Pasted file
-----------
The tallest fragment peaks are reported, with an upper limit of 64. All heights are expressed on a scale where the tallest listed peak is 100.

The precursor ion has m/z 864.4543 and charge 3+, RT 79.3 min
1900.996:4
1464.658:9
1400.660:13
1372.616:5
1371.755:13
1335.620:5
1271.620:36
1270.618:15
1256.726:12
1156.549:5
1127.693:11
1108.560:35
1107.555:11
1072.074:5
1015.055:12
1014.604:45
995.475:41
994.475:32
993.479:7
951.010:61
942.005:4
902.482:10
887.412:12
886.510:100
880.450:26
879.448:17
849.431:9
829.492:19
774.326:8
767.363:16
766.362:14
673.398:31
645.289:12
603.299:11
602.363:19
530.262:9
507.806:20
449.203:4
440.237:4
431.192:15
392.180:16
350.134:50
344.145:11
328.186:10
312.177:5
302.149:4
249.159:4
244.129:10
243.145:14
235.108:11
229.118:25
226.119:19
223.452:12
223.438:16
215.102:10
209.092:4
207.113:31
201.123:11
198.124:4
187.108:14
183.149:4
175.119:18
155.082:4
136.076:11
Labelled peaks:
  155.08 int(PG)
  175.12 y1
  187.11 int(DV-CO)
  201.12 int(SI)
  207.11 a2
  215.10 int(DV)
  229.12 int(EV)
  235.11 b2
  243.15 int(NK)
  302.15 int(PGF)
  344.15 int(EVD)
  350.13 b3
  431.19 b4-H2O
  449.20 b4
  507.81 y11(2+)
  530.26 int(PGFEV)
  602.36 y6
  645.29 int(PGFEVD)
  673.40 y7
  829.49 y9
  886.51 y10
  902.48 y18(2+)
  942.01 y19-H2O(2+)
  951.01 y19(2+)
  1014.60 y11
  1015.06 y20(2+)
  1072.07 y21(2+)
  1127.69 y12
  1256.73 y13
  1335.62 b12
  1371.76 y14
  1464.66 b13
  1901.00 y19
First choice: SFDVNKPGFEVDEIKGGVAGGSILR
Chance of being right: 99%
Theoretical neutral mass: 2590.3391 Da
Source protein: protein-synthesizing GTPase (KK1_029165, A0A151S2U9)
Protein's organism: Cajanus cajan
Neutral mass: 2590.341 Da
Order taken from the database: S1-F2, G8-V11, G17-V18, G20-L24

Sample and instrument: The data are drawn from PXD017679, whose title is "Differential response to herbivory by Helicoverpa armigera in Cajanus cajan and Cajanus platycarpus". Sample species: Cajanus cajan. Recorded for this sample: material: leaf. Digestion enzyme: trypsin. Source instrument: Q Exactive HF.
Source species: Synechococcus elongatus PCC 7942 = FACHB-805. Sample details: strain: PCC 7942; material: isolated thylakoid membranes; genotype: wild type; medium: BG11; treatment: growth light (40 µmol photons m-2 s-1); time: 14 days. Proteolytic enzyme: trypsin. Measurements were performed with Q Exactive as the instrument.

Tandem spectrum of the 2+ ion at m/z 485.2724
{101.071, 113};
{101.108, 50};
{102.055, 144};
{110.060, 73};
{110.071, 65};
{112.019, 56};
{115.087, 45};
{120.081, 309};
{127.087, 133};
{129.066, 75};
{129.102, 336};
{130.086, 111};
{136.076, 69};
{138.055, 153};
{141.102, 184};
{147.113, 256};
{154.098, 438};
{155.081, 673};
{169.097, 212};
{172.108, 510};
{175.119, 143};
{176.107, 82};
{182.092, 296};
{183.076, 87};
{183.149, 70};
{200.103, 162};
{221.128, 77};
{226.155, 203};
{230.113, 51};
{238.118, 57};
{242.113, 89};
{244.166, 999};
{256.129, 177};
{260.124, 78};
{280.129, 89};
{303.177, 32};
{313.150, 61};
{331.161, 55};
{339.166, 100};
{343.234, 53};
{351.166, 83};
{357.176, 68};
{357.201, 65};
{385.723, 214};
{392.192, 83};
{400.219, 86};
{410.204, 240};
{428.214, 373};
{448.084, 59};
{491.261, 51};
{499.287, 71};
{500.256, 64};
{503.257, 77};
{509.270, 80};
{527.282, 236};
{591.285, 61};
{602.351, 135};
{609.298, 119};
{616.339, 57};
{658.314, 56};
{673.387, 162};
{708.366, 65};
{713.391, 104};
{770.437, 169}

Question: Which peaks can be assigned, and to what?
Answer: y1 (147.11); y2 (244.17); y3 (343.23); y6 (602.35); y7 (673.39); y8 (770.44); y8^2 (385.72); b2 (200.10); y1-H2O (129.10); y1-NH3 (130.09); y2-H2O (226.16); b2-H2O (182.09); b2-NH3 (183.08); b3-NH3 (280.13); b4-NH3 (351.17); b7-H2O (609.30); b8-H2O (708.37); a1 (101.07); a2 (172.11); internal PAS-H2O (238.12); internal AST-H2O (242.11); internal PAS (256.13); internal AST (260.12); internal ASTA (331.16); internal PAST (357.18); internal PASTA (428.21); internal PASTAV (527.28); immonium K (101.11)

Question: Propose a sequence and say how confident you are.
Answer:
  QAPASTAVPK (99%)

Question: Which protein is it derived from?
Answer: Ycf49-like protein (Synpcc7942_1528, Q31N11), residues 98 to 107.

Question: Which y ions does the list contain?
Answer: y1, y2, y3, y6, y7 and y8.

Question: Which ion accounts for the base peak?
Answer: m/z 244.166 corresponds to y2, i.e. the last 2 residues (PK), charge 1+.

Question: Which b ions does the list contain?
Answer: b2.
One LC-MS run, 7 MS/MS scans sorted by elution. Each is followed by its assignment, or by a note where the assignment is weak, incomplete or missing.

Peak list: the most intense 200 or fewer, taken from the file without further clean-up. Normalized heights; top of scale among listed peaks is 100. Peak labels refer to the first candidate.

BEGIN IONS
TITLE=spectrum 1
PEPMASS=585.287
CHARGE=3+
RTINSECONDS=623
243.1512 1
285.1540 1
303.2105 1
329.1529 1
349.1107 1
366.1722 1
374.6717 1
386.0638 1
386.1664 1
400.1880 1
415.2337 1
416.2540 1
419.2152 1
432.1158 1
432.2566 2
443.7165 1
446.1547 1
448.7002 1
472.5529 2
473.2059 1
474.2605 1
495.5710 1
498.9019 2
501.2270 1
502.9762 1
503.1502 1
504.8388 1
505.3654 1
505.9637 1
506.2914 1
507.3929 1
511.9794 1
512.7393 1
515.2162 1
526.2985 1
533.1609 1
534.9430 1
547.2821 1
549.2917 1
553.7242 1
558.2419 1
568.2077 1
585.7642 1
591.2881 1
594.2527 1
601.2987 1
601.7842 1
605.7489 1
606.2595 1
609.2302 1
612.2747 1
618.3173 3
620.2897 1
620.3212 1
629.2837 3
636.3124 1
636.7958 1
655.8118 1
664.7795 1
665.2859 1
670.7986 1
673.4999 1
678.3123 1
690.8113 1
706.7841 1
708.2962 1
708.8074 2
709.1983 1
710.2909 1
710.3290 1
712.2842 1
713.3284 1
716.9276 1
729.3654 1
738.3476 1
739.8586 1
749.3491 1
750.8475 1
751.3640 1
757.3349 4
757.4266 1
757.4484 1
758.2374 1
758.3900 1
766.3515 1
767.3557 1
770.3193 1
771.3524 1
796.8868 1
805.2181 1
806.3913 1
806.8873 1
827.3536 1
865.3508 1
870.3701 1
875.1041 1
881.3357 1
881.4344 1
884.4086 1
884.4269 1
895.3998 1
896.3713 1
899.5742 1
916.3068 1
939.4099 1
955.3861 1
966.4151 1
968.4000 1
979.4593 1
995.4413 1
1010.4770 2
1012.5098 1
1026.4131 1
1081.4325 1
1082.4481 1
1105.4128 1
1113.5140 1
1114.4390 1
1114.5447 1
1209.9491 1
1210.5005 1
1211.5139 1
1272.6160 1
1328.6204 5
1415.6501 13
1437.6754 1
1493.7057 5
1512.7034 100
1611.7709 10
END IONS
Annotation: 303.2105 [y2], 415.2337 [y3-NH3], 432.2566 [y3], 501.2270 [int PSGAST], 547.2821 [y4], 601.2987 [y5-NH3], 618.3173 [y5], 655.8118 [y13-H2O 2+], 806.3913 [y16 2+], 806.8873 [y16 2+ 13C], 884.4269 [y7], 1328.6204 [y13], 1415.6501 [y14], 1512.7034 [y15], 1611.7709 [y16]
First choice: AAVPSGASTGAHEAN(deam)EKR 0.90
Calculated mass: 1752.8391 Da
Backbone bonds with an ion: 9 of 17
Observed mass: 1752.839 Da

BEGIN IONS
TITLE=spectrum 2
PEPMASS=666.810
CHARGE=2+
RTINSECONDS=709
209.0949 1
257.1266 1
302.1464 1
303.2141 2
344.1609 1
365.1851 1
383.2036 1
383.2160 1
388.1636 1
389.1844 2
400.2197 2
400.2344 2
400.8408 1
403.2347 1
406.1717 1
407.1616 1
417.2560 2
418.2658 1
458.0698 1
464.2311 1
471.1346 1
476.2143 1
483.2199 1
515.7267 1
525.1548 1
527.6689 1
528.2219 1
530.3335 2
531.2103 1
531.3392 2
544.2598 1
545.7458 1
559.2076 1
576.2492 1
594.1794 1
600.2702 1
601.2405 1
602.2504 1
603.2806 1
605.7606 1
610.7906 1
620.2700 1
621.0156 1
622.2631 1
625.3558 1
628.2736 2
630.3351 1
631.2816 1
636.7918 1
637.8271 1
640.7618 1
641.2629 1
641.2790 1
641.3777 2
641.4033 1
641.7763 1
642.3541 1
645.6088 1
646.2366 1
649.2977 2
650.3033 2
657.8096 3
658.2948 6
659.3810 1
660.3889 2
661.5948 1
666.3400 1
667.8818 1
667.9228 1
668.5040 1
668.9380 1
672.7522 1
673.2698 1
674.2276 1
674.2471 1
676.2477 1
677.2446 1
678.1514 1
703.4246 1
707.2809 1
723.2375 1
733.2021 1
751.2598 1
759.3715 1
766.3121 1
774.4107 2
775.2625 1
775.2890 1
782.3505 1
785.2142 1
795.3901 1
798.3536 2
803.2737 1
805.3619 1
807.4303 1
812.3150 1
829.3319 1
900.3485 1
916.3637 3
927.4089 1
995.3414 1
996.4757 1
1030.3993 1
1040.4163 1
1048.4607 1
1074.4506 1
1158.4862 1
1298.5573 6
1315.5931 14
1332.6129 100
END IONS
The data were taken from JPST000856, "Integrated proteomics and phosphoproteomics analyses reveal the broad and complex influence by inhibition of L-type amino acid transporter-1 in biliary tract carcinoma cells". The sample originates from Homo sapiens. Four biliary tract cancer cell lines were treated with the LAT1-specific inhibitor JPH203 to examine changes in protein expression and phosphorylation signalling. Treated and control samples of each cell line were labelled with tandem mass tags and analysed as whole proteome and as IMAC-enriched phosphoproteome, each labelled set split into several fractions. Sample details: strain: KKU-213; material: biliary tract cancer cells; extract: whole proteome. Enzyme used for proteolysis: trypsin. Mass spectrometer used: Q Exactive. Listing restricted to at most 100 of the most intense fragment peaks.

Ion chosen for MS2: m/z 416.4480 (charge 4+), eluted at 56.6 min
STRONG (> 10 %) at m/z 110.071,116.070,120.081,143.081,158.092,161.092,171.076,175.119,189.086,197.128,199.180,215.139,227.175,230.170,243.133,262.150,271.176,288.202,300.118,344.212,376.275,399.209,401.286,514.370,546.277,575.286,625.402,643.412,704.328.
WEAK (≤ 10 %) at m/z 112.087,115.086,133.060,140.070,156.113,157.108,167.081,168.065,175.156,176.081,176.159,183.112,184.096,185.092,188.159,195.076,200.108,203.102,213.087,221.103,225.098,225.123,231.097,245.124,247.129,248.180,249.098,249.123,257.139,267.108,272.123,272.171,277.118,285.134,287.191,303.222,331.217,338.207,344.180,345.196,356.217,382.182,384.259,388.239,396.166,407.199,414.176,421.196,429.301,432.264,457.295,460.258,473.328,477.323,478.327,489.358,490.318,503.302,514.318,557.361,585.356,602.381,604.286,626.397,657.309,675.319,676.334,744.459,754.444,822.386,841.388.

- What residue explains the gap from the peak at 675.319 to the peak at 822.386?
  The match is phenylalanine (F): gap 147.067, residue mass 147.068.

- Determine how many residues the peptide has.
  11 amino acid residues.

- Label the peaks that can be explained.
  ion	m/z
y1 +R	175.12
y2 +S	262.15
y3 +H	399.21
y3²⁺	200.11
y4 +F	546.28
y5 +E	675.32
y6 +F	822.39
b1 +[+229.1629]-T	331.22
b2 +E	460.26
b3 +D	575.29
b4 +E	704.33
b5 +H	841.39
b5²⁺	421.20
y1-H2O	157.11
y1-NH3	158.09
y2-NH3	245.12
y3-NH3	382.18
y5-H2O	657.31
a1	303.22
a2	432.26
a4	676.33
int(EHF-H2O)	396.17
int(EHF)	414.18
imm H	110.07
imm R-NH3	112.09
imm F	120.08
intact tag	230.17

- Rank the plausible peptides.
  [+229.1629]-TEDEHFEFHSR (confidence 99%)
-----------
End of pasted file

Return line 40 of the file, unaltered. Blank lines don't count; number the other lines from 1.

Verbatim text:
449.203:4